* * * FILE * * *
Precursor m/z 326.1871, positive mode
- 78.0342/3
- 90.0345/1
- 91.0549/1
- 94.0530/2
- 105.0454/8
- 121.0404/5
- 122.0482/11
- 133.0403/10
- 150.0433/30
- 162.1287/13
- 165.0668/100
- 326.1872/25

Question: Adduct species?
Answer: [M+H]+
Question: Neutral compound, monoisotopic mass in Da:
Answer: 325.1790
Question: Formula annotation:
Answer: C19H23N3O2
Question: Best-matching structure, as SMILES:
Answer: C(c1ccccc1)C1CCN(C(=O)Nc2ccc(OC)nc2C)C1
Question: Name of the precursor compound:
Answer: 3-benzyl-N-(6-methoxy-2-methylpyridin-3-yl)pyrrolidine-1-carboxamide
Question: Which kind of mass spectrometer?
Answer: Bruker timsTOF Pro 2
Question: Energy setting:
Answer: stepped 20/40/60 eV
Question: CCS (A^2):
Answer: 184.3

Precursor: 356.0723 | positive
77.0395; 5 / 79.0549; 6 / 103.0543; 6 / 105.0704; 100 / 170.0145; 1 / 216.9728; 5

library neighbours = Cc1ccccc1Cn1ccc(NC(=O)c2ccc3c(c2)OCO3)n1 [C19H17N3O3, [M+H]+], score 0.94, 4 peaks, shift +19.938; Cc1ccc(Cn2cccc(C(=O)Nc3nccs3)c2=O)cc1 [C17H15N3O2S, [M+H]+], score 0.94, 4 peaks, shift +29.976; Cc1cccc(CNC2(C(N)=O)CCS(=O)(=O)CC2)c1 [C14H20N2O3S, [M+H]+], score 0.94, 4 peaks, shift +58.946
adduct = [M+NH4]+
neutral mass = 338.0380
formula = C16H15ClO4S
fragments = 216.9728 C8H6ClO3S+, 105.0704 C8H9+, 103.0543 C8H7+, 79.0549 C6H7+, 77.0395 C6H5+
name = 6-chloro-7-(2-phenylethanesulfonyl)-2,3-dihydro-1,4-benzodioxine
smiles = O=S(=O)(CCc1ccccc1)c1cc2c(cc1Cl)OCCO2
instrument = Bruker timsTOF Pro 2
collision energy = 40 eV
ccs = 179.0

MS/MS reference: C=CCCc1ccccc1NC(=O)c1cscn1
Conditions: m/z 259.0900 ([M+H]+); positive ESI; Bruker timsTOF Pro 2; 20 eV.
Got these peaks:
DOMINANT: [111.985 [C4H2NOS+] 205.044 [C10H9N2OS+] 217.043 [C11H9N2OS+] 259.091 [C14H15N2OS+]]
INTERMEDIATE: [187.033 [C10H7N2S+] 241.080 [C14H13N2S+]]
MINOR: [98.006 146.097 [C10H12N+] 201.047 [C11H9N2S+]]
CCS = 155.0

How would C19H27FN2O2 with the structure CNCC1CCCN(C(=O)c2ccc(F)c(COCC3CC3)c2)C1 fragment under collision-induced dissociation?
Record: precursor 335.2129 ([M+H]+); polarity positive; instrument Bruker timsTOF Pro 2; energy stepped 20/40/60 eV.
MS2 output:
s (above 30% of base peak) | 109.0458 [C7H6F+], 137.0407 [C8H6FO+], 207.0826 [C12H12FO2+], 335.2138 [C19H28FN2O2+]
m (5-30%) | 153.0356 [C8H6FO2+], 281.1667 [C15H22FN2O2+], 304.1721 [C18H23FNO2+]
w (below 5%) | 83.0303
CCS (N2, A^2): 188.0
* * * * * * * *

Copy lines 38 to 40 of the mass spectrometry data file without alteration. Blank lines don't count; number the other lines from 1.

smiles = O=S(=O)(CCc1ccccc1)c1cc2c(cc1Cl)OCCO2
instrument = Bruker timsTOF Pro 2
collision energy = 40 eV